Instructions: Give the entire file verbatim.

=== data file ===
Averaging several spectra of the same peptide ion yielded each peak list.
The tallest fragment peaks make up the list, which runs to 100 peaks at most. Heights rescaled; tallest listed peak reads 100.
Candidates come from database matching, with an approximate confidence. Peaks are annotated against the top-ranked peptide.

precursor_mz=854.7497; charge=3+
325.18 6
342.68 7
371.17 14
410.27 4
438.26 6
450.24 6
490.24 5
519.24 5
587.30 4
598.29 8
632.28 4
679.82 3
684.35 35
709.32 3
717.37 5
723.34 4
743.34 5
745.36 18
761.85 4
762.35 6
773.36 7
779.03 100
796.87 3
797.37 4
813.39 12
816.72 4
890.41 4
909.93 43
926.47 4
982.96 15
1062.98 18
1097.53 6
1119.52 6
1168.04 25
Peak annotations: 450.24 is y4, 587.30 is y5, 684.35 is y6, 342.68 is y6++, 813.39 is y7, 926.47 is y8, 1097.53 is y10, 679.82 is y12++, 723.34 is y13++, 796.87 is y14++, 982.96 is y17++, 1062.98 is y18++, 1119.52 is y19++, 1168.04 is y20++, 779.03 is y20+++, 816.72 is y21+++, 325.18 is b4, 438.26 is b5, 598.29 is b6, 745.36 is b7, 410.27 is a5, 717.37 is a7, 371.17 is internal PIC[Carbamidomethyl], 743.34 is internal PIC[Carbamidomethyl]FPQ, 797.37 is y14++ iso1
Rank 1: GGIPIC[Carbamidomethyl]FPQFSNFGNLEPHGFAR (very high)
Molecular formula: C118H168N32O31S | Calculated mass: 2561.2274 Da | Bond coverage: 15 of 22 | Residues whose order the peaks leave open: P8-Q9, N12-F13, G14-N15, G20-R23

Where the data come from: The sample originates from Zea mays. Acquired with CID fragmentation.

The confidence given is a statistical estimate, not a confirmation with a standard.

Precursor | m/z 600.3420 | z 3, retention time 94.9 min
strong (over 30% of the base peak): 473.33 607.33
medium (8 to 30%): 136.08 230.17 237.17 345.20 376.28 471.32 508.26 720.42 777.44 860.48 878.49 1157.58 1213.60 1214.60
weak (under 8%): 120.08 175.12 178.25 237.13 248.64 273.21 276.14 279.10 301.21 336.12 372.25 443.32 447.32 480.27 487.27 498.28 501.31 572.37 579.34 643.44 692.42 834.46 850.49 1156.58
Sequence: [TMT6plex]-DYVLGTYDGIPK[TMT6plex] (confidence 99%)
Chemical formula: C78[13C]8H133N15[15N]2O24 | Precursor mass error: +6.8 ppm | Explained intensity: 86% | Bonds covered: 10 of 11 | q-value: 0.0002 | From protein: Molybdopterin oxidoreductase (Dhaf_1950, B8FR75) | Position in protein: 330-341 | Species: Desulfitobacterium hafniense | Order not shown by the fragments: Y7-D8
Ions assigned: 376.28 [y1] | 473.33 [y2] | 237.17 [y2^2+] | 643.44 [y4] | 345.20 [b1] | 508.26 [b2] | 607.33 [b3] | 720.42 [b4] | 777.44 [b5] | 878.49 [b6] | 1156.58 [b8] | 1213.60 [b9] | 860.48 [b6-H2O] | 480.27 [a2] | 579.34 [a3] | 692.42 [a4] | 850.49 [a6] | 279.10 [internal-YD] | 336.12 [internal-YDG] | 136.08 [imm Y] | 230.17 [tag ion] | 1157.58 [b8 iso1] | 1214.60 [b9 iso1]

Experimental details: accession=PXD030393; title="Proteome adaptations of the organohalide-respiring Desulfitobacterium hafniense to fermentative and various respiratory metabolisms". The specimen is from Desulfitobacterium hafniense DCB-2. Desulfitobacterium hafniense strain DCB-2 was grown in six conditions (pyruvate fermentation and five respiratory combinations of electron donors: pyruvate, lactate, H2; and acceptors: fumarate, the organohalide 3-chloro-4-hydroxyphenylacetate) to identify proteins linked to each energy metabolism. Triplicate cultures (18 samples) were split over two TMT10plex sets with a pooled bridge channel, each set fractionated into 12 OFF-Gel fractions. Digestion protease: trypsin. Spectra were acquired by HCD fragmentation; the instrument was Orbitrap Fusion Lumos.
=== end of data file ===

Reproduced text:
Averaging several spectra of the same peptide ion yielded each peak list.
The tallest fragment peaks make up the list, which runs to 100 peaks at most. Heights rescaled; tallest listed peak reads 100.
Candidates come from database matching, with an approximate confidence. Peaks are annotated against the top-ranked peptide.

precursor_mz=854.7497; charge=3+
325.18 6
342.68 7
371.17 14
410.27 4
438.26 6
450.24 6
490.24 5
519.24 5
587.30 4
598.29 8
632.28 4
679.82 3
684.35 35
709.32 3
717.37 5
723.34 4
743.34 5
745.36 18
761.85 4
762.35 6
773.36 7
779.03 100
796.87 3
797.37 4
813.39 12
816.72 4
890.41 4
909.93 43
926.47 4
982.96 15
1062.98 18
1097.53 6
1119.52 6
1168.04 25
Peak annotations: 450.24 is y4, 587.30 is y5, 684.35 is y6, 342.68 is y6++, 813.39 is y7, 926.47 is y8, 1097.53 is y10, 679.82 is y12++, 723.34 is y13++, 796.87 is y14++, 982.96 is y17++, 1062.98 is y18++, 1119.52 is y19++, 1168.04 is y20++, 779.03 is y20+++, 816.72 is y21+++, 325.18 is b4, 438.26 is b5, 598.29 is b6, 745.36 is b7, 410.27 is a5, 717.37 is a7, 371.17 is internal PIC[Carbamidomethyl], 743.34 is internal PIC[Carbamidomethyl]FPQ, 797.37 is y14++ iso1
Rank 1: GGIPIC[Carbamidomethyl]FPQFSNFGNLEPHGFAR (very high)
Molecular formula: C118H168N32O31S | Calculated mass: 2561.2274 Da | Bond coverage: 15 of 22 | Residues whose order the peaks leave open: P8-Q9, N12-F13, G14-N15, G20-R23

Where the data come from: The sample originates from Zea mays. Acquired with CID fragmentation.

The confidence given is a statistical estimate, not a confirmation with a standard.

Precursor | m/z 600.3420 | z 3, retention time 94.9 min
strong (over 30% of the base peak): 473.33 607.33
medium (8 to 30%): 136.08 230.17 237.17 345.20 376.28 471.32 508.26 720.42 777.44 860.48 878.49 1157.58 1213.60 1214.60
weak (under 8%): 120.08 175.12 178.25 237.13 248.64 273.21 276.14 279.10 301.21 336.12 372.25 443.32 447.32 480.27 487.27 498.28 501.31 572.37 579.34 643.44 692.42 834.46 850.49 1156.58
Sequence: [TMT6plex]-DYVLGTYDGIPK[TMT6plex] (confidence 99%)
Chemical formula: C78[13C]8H133N15[15N]2O24 | Precursor mass error: +6.8 ppm | Explained intensity: 86% | Bonds covered: 10 of 11 | q-value: 0.0002 | From protein: Molybdopterin oxidoreductase (Dhaf_1950, B8FR75) | Position in protein: 330-341 | Species: Desulfitobacterium hafniense | Order not shown by the fragments: Y7-D8
Ions assigned: 376.28 [y1] | 473.33 [y2] | 237.17 [y2^2+] | 643.44 [y4] | 345.20 [b1] | 508.26 [b2] | 607.33 [b3] | 720.42 [b4] | 777.44 [b5] | 878.49 [b6] | 1156.58 [b8] | 1213.60 [b9] | 860.48 [b6-H2O] | 480.27 [a2] | 579.34 [a3] | 692.42 [a4] | 850.49 [a6] | 279.10 [internal-YD] | 336.12 [internal-YDG] | 136.08 [imm Y] | 230.17 [tag ion] | 1157.58 [b8 iso1] | 1214.60 [b9 iso1]

Experimental details: accession=PXD030393; title="Proteome adaptations of the organohalide-respiring Desulfitobacterium hafniense to fermentative and various respiratory metabolisms". The specimen is from Desulfitobacterium hafniense DCB-2. Desulfitobacterium hafniense strain DCB-2 was grown in six conditions (pyruvate fermentation and five respiratory combinations of electron donors: pyruvate, lactate, H2; and acceptors: fumarate, the organohalide 3-chloro-4-hydroxyphenylacetate) to identify proteins linked to each energy metabolism. Triplicate cultures (18 samples) were split over two TMT10plex sets with a pooled bridge channel, each set fractionated into 12 OFF-Gel fractions. Digestion protease: trypsin. Spectra were acquired by HCD fragmentation; the instrument was Orbitrap Fusion Lumos.